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Economic Transnational Activities
Remittances are the form of transnationalism that is perhaps best monitored by supranational institutions as well as by sending and receiving countries. The World Bank estimates that global remittance flows, including those to high-income countries, reached US $542 billion in 2013. That number is expected to have increased to $581 billion in 2014, of which $436 billion flowed to developing countries. Europe's top five remittance-sending countries are Switzerland ($19.6 billion), Germany ($15.9 billion), Italy ($13 billion), Spain ($12.6 billion), and Luxembourg ($10.6 billion). In view of the large amounts involved, sending states have shown great interest in trying to regulate remittances through formal channels. Classic labour-exporting countries, such as Turkey, have long been keen to manage these flows (Mügge 2013a). But “newer” sending countries too, such as Romania, have attempted to exercise significant state control over the money, people, and goods that cross its borders. In Romania this control diminished with the weakened macroeconomic situation in the 1990s, opening more opportunities for private and informal actors (Ban 2012). This is not a standalone pattern. Levitt and De la Dehesa (2003) found that Brazil and Mexico extend more state services to emigrants than Haiti and the Dominican Republic, in part due to the greater capacity of the former. Although countries like Haiti are heavily reliant on remittances, policy efforts to regulate these flows have been hindered by financial limitations and political instability. Portes, Escobar, and Radford (2007) present a similar conclusion for Colombia and the Dominican Republic.
Governmental regulation of remittances requires a well-functioning bureaucratic apparatus. Remittances from Europe to weak states are therefore largely informal. For instance, an estimated half of the population of Surinam receives material remittances, sent by 63.9% of the Surinamese residing in the Netherlands (Unger and Siegel 2006, 120). Unregistered remittances might equal the amount of remittances officially registered (ibid., 118). These inflows are one of the most stable sources of income for poverty relief at the household level in Surinam (Kruijt and Maks 2003). Informal remittance transfer channels are used by illegal migrants who may feel uncomfortable with established money transfer services or not know how to use them (Ban 2012, 137). Remittances may also be reverse. A study of Romanian immigrants in Italy found that migrants who were unemployed or had medical or legal problems received financial aid from their families back home (ibid.).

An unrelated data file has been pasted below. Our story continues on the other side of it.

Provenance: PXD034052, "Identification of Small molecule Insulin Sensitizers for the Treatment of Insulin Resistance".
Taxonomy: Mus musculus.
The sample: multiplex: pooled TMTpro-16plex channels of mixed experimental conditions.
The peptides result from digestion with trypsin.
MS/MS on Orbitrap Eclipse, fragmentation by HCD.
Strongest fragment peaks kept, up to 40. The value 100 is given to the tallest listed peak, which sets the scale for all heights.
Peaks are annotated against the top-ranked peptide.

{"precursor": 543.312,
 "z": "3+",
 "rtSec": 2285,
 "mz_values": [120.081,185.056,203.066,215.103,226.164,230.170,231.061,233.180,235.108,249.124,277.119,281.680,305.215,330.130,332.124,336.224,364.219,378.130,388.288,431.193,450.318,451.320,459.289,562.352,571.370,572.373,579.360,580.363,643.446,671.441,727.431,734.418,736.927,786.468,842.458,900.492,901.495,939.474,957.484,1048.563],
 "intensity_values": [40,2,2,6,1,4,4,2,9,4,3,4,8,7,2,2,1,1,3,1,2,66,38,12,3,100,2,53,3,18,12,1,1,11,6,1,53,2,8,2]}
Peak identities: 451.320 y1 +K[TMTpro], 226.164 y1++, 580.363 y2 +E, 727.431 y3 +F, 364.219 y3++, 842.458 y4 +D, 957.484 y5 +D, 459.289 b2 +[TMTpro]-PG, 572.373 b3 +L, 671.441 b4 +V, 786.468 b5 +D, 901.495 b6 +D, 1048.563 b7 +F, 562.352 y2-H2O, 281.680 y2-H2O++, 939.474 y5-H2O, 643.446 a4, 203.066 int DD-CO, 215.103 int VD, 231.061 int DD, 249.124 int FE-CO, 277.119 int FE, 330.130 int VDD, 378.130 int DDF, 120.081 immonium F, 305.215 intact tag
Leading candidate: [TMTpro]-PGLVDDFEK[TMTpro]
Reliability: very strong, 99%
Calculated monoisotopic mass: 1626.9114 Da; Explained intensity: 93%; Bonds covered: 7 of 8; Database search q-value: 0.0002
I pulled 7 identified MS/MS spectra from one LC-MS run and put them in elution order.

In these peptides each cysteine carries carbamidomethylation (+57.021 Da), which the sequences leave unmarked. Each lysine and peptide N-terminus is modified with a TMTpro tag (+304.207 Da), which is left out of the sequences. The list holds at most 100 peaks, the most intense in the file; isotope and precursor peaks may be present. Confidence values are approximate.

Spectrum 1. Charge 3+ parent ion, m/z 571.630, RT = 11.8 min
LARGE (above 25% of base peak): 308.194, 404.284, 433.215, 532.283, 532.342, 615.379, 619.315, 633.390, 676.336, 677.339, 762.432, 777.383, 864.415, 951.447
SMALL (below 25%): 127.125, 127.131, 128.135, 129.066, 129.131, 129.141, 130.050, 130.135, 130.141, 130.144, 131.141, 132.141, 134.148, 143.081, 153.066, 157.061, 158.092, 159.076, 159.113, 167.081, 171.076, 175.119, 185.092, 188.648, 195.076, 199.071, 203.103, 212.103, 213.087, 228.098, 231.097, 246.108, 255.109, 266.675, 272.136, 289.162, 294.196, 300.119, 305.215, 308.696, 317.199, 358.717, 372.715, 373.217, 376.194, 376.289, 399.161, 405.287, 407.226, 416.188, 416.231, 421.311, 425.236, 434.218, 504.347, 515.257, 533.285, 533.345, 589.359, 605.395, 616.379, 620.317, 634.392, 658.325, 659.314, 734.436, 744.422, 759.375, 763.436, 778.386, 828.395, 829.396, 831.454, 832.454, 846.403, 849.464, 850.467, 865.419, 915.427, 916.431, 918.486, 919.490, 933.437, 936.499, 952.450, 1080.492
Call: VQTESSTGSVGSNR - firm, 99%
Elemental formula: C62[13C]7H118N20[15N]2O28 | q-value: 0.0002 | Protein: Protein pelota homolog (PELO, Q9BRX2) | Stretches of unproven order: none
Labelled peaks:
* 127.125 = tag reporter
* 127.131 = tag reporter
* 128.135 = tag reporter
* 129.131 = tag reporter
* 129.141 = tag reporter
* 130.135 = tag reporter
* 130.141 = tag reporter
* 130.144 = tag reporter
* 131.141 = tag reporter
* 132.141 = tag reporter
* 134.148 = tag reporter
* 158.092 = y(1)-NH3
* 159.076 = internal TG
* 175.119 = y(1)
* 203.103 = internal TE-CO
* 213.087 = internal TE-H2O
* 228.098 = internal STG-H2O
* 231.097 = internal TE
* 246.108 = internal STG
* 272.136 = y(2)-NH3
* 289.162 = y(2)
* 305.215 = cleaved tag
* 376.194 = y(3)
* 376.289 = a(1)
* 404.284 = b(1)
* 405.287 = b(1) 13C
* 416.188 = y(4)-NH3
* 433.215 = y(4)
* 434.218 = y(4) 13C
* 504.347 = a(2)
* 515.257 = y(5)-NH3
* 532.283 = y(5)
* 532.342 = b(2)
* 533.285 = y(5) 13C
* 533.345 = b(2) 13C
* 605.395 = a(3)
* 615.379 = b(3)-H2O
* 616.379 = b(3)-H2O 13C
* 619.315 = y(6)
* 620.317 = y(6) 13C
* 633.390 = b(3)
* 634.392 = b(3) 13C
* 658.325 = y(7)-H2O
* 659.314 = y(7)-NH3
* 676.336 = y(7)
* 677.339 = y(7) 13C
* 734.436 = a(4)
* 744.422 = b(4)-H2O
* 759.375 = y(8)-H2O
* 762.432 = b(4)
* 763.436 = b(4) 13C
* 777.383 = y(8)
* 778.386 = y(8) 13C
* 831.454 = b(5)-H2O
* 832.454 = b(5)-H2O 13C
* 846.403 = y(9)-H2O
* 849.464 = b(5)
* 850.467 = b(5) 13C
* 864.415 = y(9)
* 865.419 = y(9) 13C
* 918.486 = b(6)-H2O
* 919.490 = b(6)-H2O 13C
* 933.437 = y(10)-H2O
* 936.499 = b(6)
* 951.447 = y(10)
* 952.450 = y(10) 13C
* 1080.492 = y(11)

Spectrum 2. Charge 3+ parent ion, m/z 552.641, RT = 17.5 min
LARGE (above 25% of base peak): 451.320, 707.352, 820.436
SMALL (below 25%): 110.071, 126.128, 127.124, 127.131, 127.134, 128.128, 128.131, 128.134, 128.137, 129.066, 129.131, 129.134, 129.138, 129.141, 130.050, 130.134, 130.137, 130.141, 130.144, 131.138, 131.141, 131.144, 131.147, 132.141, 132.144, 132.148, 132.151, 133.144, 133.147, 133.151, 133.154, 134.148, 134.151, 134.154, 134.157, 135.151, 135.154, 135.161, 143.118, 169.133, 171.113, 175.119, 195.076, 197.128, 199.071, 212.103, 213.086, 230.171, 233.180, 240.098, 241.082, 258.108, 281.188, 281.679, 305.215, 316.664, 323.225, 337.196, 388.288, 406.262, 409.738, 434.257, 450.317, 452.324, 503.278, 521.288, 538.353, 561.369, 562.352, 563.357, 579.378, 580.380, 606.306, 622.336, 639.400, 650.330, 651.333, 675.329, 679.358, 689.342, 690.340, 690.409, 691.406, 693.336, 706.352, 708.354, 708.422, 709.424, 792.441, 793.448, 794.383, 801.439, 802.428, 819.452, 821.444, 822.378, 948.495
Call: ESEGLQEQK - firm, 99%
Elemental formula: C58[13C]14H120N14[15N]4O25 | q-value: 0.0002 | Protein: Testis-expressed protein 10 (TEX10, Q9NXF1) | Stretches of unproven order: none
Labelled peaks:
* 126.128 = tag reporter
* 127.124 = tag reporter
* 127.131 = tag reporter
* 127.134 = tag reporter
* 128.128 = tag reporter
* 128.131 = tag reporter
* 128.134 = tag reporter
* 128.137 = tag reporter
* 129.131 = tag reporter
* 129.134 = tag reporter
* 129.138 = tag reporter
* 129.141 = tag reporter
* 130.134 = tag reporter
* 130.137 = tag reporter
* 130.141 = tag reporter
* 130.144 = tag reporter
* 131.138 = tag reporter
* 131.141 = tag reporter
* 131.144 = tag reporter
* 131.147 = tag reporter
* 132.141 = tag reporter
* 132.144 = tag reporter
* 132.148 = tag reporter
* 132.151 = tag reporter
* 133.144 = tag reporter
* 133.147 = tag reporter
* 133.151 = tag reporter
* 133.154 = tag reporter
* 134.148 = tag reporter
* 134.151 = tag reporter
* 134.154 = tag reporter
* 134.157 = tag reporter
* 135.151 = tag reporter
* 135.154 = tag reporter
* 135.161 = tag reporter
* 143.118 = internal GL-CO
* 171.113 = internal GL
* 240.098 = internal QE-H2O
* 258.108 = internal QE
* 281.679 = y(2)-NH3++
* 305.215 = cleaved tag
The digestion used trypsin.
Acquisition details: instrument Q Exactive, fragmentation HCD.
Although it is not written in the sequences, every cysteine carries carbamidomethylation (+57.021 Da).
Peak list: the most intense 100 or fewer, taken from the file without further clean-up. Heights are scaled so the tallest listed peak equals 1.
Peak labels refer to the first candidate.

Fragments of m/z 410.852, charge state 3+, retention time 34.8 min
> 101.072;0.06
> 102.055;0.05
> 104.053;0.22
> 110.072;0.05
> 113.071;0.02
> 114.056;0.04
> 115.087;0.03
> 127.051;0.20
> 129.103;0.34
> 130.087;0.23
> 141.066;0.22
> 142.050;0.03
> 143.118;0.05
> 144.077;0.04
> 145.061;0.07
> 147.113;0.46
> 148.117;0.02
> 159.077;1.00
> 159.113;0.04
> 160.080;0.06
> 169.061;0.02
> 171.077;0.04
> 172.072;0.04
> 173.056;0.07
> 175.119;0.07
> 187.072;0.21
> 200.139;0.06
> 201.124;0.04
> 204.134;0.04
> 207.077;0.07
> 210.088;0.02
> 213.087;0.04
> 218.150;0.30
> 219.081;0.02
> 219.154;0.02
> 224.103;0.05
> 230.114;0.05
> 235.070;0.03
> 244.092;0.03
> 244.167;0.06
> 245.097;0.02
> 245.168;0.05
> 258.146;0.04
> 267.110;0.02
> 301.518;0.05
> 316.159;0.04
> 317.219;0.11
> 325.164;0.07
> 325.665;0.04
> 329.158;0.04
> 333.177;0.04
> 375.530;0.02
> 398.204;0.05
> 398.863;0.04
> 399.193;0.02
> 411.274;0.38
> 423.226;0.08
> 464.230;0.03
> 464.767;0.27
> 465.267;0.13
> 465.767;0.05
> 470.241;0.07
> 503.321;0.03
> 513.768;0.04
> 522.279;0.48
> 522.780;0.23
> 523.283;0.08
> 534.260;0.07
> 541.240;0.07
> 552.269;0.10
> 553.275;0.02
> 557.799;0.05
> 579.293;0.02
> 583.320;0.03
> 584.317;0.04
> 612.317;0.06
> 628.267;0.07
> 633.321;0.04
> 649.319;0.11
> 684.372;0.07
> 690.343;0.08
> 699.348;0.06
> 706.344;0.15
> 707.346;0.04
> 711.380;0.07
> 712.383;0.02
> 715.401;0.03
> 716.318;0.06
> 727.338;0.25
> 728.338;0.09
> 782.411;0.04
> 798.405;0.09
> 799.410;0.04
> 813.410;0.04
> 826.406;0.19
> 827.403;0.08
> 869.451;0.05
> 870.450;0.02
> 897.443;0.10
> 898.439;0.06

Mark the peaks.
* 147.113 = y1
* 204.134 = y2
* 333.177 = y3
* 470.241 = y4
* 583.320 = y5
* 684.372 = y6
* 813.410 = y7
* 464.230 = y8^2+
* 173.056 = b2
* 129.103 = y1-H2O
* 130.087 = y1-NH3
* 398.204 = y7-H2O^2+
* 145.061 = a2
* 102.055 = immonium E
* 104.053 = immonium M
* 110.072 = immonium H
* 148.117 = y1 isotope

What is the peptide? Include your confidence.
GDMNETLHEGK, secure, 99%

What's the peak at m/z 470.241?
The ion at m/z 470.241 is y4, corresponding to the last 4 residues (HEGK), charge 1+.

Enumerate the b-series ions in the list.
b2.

How do economic transnational activities relate to economic integration? Several European studies argue that there is a positive relation between upward social mobility in the country of destination and transnational commitments (e.g., Snel et al. 2006) or at least that these are not mutually exclusive (Mazzucato 2008). Drawing on findings from a comparative case study of remittance practices among two North African groups in France and one North Indian group in the UK, Lacroix (2013, 1023) argues that economic transnational activities hinge on (i) material and social resources resulting from social integration and (ii) patterns of identity formation. According to Lacroix (ibid.), Punjabis in the UK, benefitting from their relatively good economic integration, have been able to build public infrastructure such as hospitals and schools in their region of origin in India. Though the economic integration of Moroccan Berbers has been less favourable, these immigrants' integration into French civil society enabled them to link informal collectives of hometown citizens with external funding bodies (ibid., 1033). Kabyles have been incapable of establishing similar connections, due to a fragmented civil society resulting from the civil war in Algeria (ibid.). Carling and Hoelscher (2013) argue that migrants need both the capacity and the desire to send remittances. Capacity emerges from economic integration (e.g., secure employment and sound household finances), while desire may be fostered by identify formation. A quantitative survey of more than 3,000 immigrants in Norway (ibid.) and an ethnographic study of Somalis in the UK (Hammond 2013) both confirm that economic integration is decisive for remittance sending.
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